Mobility Car-Free The Top 5 EU Projects on Reducing Car Use - and What...

The Top 5 EU Projects on Reducing Car Use – and What You Can Learn From Them

Lauren McAskie
I love talking to passionate CityChangers from around the world, hearing their stories and what drives their activism, then writing up guides for others to get inspired by. There's only one thing that could top a car-free city for me, and that's one made out of chocolate... but a girl can only dream. In the meantime, I'll work on making the first come true.

Over the last 20 years or so the European Union has funded hundreds of projects aiming to reduce private vehicle usage and emissions. We took a look to see what some of the biggest initiatives have been to summarise what they achieved, how they achieved it and what the key takeaways are from each one all in this bite-sized guide for Citychangers.

Why Are EU Projects Important?

You might be asking “why do I need to know about EU projects?” or “how do EU projects actually help me if I want to change my city?”. 

Projects funded by the EU often involve investments of millions of euros, but it can help you to understand exactly what’s already been tried and tested, what works and what doesn’t and may provide some useful inspiration for any kind of similar project or trial you might want to carry out yourself to reduce cars in your city.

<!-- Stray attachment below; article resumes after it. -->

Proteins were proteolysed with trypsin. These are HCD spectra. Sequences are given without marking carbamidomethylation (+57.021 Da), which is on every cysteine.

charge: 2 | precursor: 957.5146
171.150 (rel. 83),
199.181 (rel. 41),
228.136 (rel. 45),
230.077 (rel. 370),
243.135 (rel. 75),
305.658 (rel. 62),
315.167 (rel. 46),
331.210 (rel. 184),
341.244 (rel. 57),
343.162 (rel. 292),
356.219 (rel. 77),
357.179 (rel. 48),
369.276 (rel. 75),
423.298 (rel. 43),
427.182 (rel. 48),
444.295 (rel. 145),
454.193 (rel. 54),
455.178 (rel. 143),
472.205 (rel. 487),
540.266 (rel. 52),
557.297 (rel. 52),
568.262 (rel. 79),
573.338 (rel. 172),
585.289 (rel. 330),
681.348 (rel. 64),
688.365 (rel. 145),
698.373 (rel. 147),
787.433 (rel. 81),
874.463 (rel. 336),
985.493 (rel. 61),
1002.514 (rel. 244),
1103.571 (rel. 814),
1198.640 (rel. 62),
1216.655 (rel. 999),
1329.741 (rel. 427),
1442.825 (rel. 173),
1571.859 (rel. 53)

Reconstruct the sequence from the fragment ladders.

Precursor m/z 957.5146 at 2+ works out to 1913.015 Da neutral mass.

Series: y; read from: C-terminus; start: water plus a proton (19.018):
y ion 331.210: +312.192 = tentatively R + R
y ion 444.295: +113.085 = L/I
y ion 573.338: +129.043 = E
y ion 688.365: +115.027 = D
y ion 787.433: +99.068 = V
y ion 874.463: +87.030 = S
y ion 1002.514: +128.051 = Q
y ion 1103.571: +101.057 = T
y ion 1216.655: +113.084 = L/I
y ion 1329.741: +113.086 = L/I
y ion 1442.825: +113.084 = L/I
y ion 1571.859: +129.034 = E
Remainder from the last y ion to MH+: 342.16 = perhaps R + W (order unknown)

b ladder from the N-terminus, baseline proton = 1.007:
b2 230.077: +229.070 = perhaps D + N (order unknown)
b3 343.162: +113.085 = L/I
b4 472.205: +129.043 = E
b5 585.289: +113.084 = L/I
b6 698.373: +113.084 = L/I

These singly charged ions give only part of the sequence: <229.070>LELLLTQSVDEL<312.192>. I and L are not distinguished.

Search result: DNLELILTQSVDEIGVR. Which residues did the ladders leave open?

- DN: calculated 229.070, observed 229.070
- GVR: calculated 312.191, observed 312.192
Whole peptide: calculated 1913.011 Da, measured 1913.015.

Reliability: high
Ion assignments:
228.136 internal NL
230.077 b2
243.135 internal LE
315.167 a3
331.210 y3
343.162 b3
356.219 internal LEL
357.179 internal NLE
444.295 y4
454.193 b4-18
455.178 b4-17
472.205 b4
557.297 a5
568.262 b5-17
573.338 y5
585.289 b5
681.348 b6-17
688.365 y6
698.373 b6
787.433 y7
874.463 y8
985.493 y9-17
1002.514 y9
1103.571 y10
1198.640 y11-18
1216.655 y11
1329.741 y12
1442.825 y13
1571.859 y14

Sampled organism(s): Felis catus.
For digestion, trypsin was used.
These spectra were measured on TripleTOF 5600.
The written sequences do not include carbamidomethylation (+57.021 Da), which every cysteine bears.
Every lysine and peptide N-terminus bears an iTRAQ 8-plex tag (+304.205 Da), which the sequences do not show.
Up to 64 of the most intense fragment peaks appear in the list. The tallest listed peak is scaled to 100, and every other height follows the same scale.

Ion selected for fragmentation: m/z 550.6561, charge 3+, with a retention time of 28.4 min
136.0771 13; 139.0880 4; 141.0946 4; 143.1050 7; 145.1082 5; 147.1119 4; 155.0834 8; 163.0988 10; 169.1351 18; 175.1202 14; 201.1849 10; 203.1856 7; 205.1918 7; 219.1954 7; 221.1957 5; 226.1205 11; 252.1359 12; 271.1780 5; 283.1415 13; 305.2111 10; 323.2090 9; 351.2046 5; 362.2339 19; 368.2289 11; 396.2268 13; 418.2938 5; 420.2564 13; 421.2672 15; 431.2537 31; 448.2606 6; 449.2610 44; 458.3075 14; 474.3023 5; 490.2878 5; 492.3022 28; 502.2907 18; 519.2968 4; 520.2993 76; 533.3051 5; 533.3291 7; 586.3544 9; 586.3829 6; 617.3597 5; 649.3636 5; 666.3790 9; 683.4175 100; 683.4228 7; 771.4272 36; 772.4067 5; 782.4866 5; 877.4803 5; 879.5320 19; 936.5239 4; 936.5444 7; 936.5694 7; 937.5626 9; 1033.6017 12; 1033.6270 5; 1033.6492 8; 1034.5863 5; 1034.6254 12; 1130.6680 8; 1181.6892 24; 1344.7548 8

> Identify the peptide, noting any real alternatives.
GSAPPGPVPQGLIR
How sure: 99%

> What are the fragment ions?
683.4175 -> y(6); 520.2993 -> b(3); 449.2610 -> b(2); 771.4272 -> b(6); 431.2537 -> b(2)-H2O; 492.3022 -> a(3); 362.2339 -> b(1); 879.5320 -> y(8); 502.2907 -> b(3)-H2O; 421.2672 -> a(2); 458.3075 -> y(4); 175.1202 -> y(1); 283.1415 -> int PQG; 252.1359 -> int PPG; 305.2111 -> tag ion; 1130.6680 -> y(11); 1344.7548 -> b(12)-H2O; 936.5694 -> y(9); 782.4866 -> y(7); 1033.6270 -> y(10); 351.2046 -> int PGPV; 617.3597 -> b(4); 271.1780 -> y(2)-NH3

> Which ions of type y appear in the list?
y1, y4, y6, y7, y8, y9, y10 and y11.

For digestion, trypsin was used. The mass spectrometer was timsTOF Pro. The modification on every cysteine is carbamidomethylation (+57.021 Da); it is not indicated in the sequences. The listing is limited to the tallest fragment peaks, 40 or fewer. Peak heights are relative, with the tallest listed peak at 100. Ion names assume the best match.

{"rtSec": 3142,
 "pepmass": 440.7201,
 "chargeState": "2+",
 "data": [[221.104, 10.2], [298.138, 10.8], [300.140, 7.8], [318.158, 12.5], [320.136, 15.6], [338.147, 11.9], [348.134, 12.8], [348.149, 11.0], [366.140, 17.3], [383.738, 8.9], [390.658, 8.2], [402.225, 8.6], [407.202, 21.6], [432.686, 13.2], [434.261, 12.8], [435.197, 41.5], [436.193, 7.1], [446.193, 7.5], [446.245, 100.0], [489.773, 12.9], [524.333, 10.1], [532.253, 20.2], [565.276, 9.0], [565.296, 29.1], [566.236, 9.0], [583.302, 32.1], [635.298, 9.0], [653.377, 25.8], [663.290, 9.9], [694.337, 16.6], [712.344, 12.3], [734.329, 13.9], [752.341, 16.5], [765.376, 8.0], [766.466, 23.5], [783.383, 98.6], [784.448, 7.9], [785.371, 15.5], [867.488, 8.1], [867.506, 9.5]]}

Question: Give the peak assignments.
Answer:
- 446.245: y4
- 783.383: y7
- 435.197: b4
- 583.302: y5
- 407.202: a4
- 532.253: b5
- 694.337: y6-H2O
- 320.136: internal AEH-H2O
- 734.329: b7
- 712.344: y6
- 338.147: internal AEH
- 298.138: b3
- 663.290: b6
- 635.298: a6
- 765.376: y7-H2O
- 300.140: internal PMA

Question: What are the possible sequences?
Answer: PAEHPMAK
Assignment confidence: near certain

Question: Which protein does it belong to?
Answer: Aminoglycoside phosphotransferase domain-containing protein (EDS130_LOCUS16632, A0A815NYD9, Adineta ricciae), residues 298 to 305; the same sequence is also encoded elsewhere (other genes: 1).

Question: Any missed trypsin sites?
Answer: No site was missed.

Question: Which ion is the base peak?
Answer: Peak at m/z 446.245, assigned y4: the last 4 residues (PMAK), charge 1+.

EU projects can be hard to find, might involve a lot of reading of long and complex documents and research to find out exactly what was achieved. That’s why we’ve gathered the most important projects and put all this need-to-know information in one easily digestible article.

1. MOMO: More Options for Energy Efficient Mobility through Car-sharing

Aims of the Project

MOMO sought to establish car-sharing as a part of new mobility culture. The project aimed to combine car-sharing with other modes of transport to offer people a more intelligent and resource-efficient alternative to car ownership.